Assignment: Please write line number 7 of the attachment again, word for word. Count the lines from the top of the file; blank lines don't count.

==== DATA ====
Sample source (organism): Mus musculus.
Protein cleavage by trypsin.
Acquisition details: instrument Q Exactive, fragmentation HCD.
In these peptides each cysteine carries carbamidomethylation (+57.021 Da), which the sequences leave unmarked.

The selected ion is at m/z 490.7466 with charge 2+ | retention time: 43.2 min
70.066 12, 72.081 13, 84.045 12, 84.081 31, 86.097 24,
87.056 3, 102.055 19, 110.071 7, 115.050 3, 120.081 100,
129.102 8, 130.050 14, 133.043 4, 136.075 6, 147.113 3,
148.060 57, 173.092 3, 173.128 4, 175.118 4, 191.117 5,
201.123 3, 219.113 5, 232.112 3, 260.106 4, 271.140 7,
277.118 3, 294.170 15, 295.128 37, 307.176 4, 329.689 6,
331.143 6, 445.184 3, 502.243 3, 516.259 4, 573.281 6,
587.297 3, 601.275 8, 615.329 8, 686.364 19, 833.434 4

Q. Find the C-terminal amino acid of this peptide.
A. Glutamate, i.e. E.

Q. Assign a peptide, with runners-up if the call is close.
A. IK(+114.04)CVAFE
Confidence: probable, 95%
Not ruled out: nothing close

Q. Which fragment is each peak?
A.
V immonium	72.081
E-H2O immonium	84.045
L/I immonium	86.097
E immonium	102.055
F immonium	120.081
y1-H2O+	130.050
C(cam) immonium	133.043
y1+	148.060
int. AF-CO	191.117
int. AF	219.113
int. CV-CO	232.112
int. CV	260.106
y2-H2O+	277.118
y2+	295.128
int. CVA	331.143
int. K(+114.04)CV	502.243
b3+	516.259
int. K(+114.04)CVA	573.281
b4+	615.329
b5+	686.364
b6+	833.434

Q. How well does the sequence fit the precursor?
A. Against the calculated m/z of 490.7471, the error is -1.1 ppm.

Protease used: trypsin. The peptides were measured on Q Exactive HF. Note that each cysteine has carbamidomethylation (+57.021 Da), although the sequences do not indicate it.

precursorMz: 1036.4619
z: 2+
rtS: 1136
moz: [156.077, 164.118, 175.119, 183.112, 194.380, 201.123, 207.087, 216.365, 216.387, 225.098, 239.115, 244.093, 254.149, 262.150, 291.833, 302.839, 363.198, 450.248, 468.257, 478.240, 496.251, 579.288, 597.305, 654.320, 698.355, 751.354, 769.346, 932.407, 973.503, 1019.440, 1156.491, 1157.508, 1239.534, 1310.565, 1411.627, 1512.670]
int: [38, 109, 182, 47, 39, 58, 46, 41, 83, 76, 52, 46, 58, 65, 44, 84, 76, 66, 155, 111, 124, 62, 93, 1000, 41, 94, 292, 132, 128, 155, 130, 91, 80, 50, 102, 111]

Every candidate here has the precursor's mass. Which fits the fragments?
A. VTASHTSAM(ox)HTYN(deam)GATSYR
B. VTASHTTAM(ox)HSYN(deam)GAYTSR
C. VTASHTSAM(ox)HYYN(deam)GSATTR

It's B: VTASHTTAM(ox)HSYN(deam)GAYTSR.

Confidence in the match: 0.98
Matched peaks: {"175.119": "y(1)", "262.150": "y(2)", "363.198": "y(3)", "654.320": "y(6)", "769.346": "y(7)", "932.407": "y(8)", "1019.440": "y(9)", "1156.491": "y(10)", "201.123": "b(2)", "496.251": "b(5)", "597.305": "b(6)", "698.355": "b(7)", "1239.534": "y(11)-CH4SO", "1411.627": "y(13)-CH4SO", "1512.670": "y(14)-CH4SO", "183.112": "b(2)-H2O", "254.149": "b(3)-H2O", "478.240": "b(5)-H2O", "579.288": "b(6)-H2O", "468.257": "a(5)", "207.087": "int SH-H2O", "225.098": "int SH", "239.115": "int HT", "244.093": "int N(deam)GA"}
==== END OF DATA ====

87.056 3, 102.055 19, 110.071 7, 115.050 3, 120.081 100,